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Ludwig van Beethoven, Sonate für Klavier (A-Dur) op. 101, Autograph

Beethoven-Haus Bonn, NE 219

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Unusual note

"Truly, here in his 101st composition admiration and renewed respect take hold of us, when we wander along strange, never trodden paths with the great painter of the soul," the journalist for the Allgemeine musikalische Zeitung in Leipzig wrote exuberantly, going on to enthuse about the most beautiful colours and pictures in Beethoven's new Piano Sonata op. 101. Beethoven had once again crossed new boundaries and set new standards, not only stylistically. He extended the range in the composition down to bottom E, the lowest note that was possible on the pianos of the time. Only the most modern instruments allowed playing the "very low" E.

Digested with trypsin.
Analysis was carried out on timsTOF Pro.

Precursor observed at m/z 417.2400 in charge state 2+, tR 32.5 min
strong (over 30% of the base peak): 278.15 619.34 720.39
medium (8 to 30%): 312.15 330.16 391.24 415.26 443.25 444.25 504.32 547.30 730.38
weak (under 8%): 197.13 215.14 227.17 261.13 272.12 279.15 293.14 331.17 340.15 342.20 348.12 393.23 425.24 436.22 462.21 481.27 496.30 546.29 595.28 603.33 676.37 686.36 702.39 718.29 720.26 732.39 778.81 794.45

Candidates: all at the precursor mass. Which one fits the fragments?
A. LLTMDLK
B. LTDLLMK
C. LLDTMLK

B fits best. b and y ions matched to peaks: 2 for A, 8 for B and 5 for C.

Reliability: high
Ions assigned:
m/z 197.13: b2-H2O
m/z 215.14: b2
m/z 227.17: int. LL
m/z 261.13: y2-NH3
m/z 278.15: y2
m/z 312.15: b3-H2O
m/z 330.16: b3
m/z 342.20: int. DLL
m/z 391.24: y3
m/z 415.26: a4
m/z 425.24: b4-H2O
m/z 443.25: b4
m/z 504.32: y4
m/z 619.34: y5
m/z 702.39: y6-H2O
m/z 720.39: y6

In order to be able to write this note, another four leger lines are necessary, written beneath the usual five line stave. For the untutored eye bottom E is really a very difficult note to read! Beethoven also had his difficulties with the notation and practised it: at the bottom of the title page (image 1) in pencil, on leaf 5r (image 9) in red crayon, and on leaf 16r, the last page of music, (image 31) in pencil and ink. On leaf 13r (image 25) Beethoven made a note of the "Contra E-Problem" (bottom E problem) in pencil on the full lowest stave, giving each note an additional letter, adding a comment for the engraver, "Nb: die Buchstaben auch im Stechen drunter gesezt" (NB the letters added underneath also in the engraving). On the same page following a correction in the 12th stave he had already added "bottom E" in ink to the musical text, insisting on this for the original edition and also for publication. In January 1817 (after the 9th and before the 23rd) he wrote to the publisher Tobias Haslinger, requesting a correction, "In the last movement in the passage where the low E appears in the 4 chords, I should like the letters to be added" (from the translation by Emily Anderson, 1961). This wish was not granted in its entirety. The plates had already been engraved. There was not enough space on the plate in question for all the letters, it would have had to be completely redone. So in the end, the publisher made do with adding "bottom E" the first time the low note appears. (J.R.)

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